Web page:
All great points, Edwin, thanks!  The only one I'd like to dispute is on the prime vs. zoom issue. I think price does matter, and the >$5K white primes are in a class by themselves, both in price and optically, rendering comparisons unfair. Instead, I'd propose comparing the 70-200 II to a recent prime affordable by mortals - the 100mm f/2.8L Macro IS, same focal length covered, same max aperture. Looking at the MTF data, the zoom is the clear winner. Whether this is a new trend, or the 70-200 II is an outlier, remains to be seen.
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Edwin Herdman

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Re: 70-200 2.8 L IS II + Extender III vs. 100 - 400 L // Comparison?
« Reply #27 on: August 12, 2011, 10:01:21 PM »
The point of bringing up the 200mm f/2L is not that it is better simply because it is more expensive and can make use of better exotic materials, but it's better because it's a newer design.  The days when rare-earth elements were the only option, and restricted to only certain lenses, are gone.  The big whites do use better materials than some of the cheaper lenses - although so does the 70-200mm.  The big question is whether they use the exotics in the same proportions, taking into account the geometric progression of element area required to gain one stop.  I think that (but have no specific numbers handy to back up any assertion) they do.  Comparing one ~2008 lens with another 2008 lens seems fine to me; a lot of that expense goes to correcting the 200mm f/2 and this strikes me (again operating without the influence of empirical information, alas!) as being similar to the situation with superfast 50mm primes - Canon backing away from the f/1 in designing the f/1.2 (which has plenty of problems already).  The relevance is that it seems to me there should be more in common between the improvement of even a $5-6K prime lens and a zoom of the same vintage than between a $2500 zoom of new construction and a $780-ish lens from 15 years ago with obviously dated specifications.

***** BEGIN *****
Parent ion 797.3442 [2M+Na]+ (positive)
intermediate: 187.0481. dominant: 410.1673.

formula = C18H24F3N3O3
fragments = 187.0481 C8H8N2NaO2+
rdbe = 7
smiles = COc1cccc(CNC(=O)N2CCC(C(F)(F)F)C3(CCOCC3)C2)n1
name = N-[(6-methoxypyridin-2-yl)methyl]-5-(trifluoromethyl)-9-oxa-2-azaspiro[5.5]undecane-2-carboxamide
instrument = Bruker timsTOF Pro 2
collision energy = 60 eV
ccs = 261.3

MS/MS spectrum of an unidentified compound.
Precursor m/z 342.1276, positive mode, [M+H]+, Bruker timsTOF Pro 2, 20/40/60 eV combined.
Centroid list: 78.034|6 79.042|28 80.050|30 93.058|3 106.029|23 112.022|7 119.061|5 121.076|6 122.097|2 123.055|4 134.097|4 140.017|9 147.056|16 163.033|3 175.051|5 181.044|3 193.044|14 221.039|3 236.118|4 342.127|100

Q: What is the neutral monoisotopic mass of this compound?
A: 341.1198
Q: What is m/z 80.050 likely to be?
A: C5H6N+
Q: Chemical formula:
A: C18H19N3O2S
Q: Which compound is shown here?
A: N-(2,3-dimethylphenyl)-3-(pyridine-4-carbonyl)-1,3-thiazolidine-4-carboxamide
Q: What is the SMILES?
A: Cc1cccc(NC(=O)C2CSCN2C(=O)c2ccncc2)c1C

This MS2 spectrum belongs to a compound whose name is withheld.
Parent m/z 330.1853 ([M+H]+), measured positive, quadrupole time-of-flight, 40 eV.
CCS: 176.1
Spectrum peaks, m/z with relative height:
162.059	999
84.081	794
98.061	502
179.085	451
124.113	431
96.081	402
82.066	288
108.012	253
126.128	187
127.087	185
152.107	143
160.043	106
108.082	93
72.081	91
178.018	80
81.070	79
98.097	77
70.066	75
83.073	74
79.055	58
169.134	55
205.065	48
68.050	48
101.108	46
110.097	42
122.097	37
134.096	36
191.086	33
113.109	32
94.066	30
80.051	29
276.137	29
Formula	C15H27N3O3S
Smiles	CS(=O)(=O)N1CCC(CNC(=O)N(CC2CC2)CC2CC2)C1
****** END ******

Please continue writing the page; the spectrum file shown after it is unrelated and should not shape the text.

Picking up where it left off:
There is the old problem with price:  It can be made better, but at what cost?  $780-ish for a lens of old-fashioned specifications seems like a poor investment to me (in both senses) when there are better options that far outperform it today (and whose price to sale ratios are probably more tightly spaced than they would be 15 years into the item's lifespan), but to paraphrase Bryan from TDP, if all you need is 200mm and f/2.8, and the quality is just acceptable why not go for it?  Ultimately, especially for hobbyists, it is about simply being able to take the picture.  Personally, I have built in to my general assessment of most lenses the assumption that the newer stuff will be more expensive, which of course is not what many people want to haer.  The older lenses are seeing lowered prices due to slight production changes causing "invisible marks" to be slightly cheaper than the earlier lenses - but even if this isn't the case the production should still be cheaper on a fully bugfixed and amortized production line.  It's reasonable to expect real price reductions on older lenses but only at the rate of inflation devaluation.  I would certainly expect a new 200mm f/2.8 prime wouldn't entirely close the gap with the 70-200mm f/2.8 IS II in price entirely, but it should be much more expensive simply because it's being made at today's prices.  It should also more than close the gap in terms of performance.